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Note for those of you who read both my Carolyn Lane and Healthy Hedonism blogs:   I couldn’t decide which one this post should go on  –  so it’s on both.  Apologies to you for a double-alert.

“The two vital things for good aging….something to look back on, and something to look forward to.”

I’ve put this in quotes, because I’m sure that someone else said it before me, and probably better … but I can’t remember who, and I’ve already spent /wasted / invested / enjoyed / (choose your own verb) –  a good half-hour browsing quotation sites to find it.

I  did re-find a similar favourite, in my own files.

“Three grand essentials to happiness in this life are something to do, something to love, and something to hope for.”   That’s from Joseph Addison  – though the “Thinkexist” quote site didn’t know the source. If you’re a quote-quester, see below.

Anyway – this quote-excursion started out when I was musing about one of the final pleasures of our Mosel journey.  We’d said to Hans and Inge that they should choose a stop-over for the trip home.  Both had travelled a lot in the Schwarzwald (Germany’s Black Forest of cherry cake fame) separately, and more recently together.  “Wolfach” they said.   There’s a hotel-restaurant in OberWolfach (Upper Wolfach) Hans knew well – so – Tomtoms synchronised, off we all went.

The Hirschen – established 1609

Wolfach is one of those post-card-charming Schwarzwald towns.Schwarzwald matches Switzerland for planter-boxes

Sadly, there are no photos of it because we were through it and coordinating the next bit to OberWolfach before I realised we’d not get back there.  (Well, not on this trip.)

The Hirschen in OberWolfach, up a green and gorgeous valley dotted with classical Schwarzwald farmhouses, was everything Hans had remembered.

It’s a big restaurant, yet the service  was intimate.  Our “Wirtdochter”  (literally, landlord’s daughter, the word carries that sense of service in a family-run pub or restaurant) moved with lightning speed between tasks, yet seemed to have all the time in the world to ensure our enjoyment.  The elderly owners both separately went from table to table, shaking everyone’s hands and confirming that all was as it should be.

The Wirtdochter in action – hands a blur, but totally engaged

Of course we needed to eat traditionally:  my casserole of three types of game came with the necessary pear and preiselberries, and Roman’s plate tells the story of his wild pig.  Margrit had bach-forelle (stream-trout as opposed to the farmed ones we normally get), and well – much happiness all round.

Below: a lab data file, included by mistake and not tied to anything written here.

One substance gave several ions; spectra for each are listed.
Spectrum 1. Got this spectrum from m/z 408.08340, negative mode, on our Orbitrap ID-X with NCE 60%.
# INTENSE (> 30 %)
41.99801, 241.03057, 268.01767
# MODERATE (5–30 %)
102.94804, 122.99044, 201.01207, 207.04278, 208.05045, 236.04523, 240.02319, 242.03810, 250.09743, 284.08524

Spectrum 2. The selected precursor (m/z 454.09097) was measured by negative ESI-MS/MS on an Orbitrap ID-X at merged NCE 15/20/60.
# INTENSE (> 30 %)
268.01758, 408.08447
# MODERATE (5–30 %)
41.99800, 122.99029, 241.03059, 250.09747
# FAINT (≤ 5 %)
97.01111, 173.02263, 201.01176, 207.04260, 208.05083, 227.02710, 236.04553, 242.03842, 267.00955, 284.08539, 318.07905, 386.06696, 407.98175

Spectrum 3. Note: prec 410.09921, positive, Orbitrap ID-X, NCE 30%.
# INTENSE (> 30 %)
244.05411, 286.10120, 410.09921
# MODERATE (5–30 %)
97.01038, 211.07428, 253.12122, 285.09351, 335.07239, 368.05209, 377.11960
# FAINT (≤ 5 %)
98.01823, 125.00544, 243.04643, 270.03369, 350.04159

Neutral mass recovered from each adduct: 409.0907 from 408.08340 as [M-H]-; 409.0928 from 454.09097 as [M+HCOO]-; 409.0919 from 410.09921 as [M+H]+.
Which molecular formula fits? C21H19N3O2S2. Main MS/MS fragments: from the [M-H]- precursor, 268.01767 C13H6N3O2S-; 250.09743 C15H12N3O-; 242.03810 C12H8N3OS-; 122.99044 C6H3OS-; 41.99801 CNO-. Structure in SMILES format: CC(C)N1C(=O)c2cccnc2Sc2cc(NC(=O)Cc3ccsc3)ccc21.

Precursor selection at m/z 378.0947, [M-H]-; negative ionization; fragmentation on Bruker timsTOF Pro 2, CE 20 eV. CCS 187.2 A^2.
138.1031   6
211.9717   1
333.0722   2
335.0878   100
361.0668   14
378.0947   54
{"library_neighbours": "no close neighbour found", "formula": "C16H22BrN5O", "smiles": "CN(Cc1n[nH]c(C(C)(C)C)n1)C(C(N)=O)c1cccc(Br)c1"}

But what prompted my “something to look back on, something to look forward to” thought was watching Brother Hans.

Hans and Inge in the evening’s after-glow

He’s had a hard eighteen months with his health, and mortality has shaken its wings at him.   His world had become much smaller, his focus much more internal.

But from the moment we proposed the Mosel trip,  things changed.

Both his memories and his anticipation rushed in to fill those darkened, narrowed places.  Every day we were away his energy increased.  And at the Hirschen he was recognised – “someone” again – and able to bask in the pleasure we were getting from a place he’d recommended.

Home again, the change has lasted.

So, pinned to my mental wall is a reminder:   to make sure there are things to look back on.   I’ve always excused myself by saying my mind doesn’t work well backwards – and it’s true that I do live more in the future than in the past.  But, as well as creating new memories with current adventures, perhaps I need to work on retrieving all the past ones I’ve rushed through.

And another reminder – the benefit of anticipation.  Not just making sure there is always something to look forward to, but actively enjoying the pre-pleasure.

Something to look forward to – something to look back on.  And relishing both!

Thank you Hans, for the life-lesson.


Here, in my  order of preference are three useful sites for finding quotes http://www.quoteworld.org   (not to be confused with www.quoteworld.com which is not the same at all)



I also get a “quote a day” from www.goodreads.com- sometimes perfectly apt for what I’m reading/thinking.